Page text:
November 29, 2010

Good math, bad statistics

In the past few days, a pair of posts on other blogs caught my attention -- they seem to be coming at the same issue from different directions.
First, William R. Briggs posted "Statistics Is Not Math" (November 16, 2010). Then, Tango over at The Book posted "Detrending: when statisticians attack!" (November 24, 2010). I responded to the Tango post (comment #4), but I would like to here elaborate further.
One of the things that jumped out at me from Briggs' post was the statement that "Statistics rightly belongs to epistemology, the philosophy of how we know what we know. Probability and statistics can even be called quantitative epistemology." In other words, statistics is useful only if we have some understanding of the subject matter at hand. No amount of fancy math will help our understanding if we do not start our research with some knowledge of the topic.
In the "Detrending" post, Tango links to an unpublished (in the academic sense that it's not been published in a peer-reviewed journal) paper, by three physicists, Alexander M. Petersen , Orion Penner, and H. Eugene Stanley, entitled "Detrending career statistics in professional baseball:
Accounting for the steroids era and beyond". I may offer a longer critique of this paper at a later date, but the first thing that jumps out is an apparent ignorance of The Literature (i.e. what's been written earlier about the topic -- baseball -- from a statistical basis). This leads the authors to make conclusions that have been supported elsewhere (for example, pitcher wins are not a good measure of pitcher performance, or that standardizing allows for inter-season comparisons).
There's lots of fancy maths (some of which isn't as fancy or new-fangled as the authors seem to think) and plenty of Greek letters, but in the end it doesn't add a great deal to our understanding of baseball.
This article serves as a reminder that when we are assessing the quality of any sabermetric writing, we need to consider two factors:
1. Is the author using the appropriate statistical tools and interpreting the mathematical results correctly?
2. Does the author understand the game, including how baseball has evolved and the analytic literature that has been written over the past 50 years?


November 22, 2010

Bo knows probability

Cardinals' second baseman Bo Hart

Over on 3-D Baseball, Kincaid has a nice explanation of regression to the mean in a post titled "On Correlation, Regression, and Bo Hart". The blog entry starts with the story of Bo Hart, who got called up to the Cardinals in June 2003, and promptly hit .412 over his first 75 at-bats. Since Kincaid wrote a regression to the mean article, you can guess where Hart's season went -- he finished with 286 at-bats and a .277 average.

But Kincaid flirts with a few notions that I think are worth following in a bit more detail.

First up, what are the odds that a .277 hitter will break .400 across a string of 75 at-bats?

The answer is roughly 1 in 200.

This is calculated through the fact that the binomial distribution approximates the normal distribution -- in English, if you repeat a set of binomial trials, the histogram of the count of success rates for the trials will look like the normal curve. This leads us to the probability density function, which allows us to state the probability that a value (in this case, a batting average of .412) falls at a certain point given the mean value (.277).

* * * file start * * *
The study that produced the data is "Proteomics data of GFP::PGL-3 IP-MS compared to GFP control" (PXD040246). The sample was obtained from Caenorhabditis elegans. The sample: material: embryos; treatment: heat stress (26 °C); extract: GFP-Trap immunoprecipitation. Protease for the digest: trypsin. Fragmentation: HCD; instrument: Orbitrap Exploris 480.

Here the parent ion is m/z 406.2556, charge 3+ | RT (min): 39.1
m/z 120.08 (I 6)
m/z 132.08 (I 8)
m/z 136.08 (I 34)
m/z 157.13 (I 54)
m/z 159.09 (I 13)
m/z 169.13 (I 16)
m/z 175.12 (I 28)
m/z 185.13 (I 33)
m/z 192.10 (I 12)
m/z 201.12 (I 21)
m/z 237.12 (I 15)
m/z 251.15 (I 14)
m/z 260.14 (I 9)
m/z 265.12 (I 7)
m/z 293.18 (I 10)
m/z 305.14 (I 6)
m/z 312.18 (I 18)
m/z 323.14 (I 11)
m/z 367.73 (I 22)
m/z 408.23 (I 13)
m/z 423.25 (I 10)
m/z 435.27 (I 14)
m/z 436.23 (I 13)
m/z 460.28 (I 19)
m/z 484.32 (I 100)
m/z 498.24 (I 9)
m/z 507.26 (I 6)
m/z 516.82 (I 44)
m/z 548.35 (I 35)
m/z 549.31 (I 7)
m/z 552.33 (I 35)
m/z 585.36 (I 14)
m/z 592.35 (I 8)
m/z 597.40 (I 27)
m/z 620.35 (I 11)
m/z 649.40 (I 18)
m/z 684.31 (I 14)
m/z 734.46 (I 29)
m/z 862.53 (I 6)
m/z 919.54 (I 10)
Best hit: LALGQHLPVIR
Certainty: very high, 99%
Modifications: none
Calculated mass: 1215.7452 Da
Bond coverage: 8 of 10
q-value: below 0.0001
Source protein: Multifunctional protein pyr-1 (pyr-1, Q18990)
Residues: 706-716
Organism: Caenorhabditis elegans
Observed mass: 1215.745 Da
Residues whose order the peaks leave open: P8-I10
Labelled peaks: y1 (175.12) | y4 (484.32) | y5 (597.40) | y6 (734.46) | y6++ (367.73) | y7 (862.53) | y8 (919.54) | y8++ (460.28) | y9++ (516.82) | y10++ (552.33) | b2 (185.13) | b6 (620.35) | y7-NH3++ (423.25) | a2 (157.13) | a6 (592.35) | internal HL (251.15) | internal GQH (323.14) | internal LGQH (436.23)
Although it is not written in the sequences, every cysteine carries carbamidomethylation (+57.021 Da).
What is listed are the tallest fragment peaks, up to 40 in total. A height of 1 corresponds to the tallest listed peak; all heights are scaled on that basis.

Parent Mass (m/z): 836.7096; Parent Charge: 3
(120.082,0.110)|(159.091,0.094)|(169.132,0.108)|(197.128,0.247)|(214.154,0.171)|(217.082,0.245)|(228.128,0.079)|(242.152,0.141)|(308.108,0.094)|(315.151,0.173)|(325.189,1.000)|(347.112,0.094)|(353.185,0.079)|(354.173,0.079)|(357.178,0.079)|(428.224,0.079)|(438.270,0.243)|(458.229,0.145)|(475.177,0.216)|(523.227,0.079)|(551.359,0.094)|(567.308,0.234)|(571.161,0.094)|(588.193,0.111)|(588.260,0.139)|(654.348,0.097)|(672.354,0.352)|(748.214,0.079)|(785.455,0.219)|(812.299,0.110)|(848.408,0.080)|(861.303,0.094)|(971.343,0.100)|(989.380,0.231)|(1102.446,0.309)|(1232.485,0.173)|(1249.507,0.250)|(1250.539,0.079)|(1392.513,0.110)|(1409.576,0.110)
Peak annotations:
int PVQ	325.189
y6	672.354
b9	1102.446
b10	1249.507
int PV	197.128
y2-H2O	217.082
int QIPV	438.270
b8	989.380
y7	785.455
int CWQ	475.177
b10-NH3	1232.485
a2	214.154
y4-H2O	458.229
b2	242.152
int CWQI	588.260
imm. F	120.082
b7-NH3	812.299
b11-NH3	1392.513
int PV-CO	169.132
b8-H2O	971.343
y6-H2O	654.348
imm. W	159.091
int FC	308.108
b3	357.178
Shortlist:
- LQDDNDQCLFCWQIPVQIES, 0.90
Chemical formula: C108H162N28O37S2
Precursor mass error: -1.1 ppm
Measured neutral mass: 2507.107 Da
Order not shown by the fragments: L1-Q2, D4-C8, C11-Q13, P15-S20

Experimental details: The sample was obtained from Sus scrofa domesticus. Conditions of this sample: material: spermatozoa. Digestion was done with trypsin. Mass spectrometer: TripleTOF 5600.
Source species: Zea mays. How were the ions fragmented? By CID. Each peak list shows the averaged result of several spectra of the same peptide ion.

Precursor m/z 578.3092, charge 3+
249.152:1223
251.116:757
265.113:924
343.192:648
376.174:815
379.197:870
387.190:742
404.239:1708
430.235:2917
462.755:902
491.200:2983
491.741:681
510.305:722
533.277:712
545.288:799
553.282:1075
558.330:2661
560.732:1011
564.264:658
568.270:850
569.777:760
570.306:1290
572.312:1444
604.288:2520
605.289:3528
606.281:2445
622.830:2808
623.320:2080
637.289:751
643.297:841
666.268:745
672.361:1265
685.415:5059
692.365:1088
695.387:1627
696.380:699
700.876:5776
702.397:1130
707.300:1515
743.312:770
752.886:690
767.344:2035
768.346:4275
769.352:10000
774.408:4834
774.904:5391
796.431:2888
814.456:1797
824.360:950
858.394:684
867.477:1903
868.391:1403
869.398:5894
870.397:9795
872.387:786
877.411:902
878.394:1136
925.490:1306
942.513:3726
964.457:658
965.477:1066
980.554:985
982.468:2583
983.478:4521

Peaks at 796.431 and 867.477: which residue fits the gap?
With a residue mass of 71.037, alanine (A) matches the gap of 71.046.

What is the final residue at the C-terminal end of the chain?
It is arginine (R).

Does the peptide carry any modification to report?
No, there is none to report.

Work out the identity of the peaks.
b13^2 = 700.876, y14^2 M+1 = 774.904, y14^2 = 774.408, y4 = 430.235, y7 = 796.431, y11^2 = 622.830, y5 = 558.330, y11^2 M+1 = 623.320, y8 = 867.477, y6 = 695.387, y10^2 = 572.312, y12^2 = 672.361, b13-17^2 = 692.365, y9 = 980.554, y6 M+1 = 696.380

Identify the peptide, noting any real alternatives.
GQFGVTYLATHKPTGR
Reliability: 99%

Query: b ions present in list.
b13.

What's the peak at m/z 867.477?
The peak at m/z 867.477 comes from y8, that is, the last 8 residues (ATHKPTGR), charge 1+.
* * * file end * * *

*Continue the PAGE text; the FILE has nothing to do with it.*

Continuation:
Using Bo Hart's season batting average of .277 as his "true talent" (or "population mean") across 75 at-bats, we can calculate the standard deviation of the distribution (0.052). We then determine that .412 lies at 2.60 standard deviations from the mean (2.60=[.412-.277]/.052). As a probability, 2.60 standard deviations is 0.5% -- or 1 in 200.

What was unusual about Bo Hart is that his 1 in 200 string of successful at-bats occurred at the beginning of his Major League career. Calculating that probability is a task for another day.

In my next post I will explore Kincaid's statements about evaluating "true talent" based on a number of observations. Specifically, I'll delve into the following questions: "At what point can we be relatively certain about our inferences of true talent based on observed performance? 75 PAs is not enough, and one million is plenty, but what about 1000?"


November 14, 2010

Sealing the exits?

The Victoria Seals of the Golden Baseball League announced on Wednesday (November 10, 2010) that they were "ceasing operations". While acknowledging that the league has some serious challenges, the club was pointing more fingers at the City of Victoria, who owns and operates the Seals' home, Royal Athletic Park (RAP).

Like practically every other pro sports franchise that plays in a publicly owned facility, the Seals wanted a better deal. In the news release and press conference, the Seals stated they had asked for a larger share of the gate and concession revenue, and solutions to a variety of issues relating to the playing field, including the ability to leave the outfield fence up all summer. The City's position is that they are unwilling to have taxpayers subsidize the club, and since RAP is a multi-purpose facility available for many users their hands are tied on the field issues.